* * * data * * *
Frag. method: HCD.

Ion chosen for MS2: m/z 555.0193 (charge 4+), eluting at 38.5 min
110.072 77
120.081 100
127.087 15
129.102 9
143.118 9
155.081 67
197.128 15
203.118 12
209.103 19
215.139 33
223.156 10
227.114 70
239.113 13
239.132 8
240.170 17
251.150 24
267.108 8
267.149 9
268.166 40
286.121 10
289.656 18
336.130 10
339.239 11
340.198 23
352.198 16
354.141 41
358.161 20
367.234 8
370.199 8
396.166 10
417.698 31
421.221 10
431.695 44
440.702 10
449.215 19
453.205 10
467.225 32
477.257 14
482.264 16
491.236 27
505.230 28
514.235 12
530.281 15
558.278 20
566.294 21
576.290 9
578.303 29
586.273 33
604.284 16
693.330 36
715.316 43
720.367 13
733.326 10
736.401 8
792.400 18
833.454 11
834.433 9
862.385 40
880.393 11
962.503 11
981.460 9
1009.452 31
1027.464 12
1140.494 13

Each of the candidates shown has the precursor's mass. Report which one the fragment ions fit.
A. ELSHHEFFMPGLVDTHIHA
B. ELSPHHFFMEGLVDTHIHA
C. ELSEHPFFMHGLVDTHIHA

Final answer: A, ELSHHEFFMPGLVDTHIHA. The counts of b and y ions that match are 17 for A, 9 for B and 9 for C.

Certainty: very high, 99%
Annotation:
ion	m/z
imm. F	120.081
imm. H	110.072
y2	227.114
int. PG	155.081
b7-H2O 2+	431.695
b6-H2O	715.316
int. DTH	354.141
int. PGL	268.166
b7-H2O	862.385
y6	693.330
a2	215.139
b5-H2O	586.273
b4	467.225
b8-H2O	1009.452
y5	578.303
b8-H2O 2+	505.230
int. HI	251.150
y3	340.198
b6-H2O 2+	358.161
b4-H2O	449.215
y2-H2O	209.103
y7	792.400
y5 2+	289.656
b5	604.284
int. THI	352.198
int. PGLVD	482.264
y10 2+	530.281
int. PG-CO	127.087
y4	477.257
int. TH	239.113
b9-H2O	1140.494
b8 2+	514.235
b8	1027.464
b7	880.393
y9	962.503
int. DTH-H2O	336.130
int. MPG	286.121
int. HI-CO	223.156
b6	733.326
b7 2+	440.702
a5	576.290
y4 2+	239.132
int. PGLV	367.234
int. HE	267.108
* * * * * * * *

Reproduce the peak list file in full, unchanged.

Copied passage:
Frag. method: HCD.

Ion chosen for MS2: m/z 555.0193 (charge 4+), eluting at 38.5 min
110.072 77
120.081 100
127.087 15
129.102 9
143.118 9
155.081 67
197.128 15
203.118 12
209.103 19
215.139 33
223.156 10
227.114 70
239.113 13
239.132 8
240.170 17
251.150 24
267.108 8
267.149 9
268.166 40
286.121 10
289.656 18
336.130 10
339.239 11
340.198 23
352.198 16
354.141 41
358.161 20
367.234 8
370.199 8
396.166 10
417.698 31
421.221 10
431.695 44
440.702 10
449.215 19
453.205 10
467.225 32
477.257 14
482.264 16
491.236 27
505.230 28
514.235 12
530.281 15
558.278 20
566.294 21
576.290 9
578.303 29
586.273 33
604.284 16
693.330 36
715.316 43
720.367 13
733.326 10
736.401 8
792.400 18
833.454 11
834.433 9
862.385 40
880.393 11
962.503 11
981.460 9
1009.452 31
1027.464 12
1140.494 13

Each of the candidates shown has the precursor's mass. Report which one the fragment ions fit.
A. ELSHHEFFMPGLVDTHIHA
B. ELSPHHFFMEGLVDTHIHA
C. ELSEHPFFMHGLVDTHIHA

Final answer: A, ELSHHEFFMPGLVDTHIHA. The counts of b and y ions that match are 17 for A, 9 for B and 9 for C.

Certainty: very high, 99%
Annotation:
ion	m/z
imm. F	120.081
imm. H	110.072
y2	227.114
int. PG	155.081
b7-H2O 2+	431.695
b6-H2O	715.316
int. DTH	354.141
int. PGL	268.166
b7-H2O	862.385
y6	693.330
a2	215.139
b5-H2O	586.273
b4	467.225
b8-H2O	1009.452
y5	578.303
b8-H2O 2+	505.230
int. HI	251.150
y3	340.198
b6-H2O 2+	358.161
b4-H2O	449.215
y2-H2O	209.103
y7	792.400
y5 2+	289.656
b5	604.284
int. THI	352.198
int. PGLVD	482.264
y10 2+	530.281
int. PG-CO	127.087
y4	477.257
int. TH	239.113
b9-H2O	1140.494
b8 2+	514.235
b8	1027.464
b7	880.393
y9	962.503
int. DTH-H2O	336.130
int. MPG	286.121
int. HI-CO	223.156
b6	733.326
b7 2+	440.702
a5	576.290
y4 2+	239.132
int. PGLV	367.234
int. HE	267.108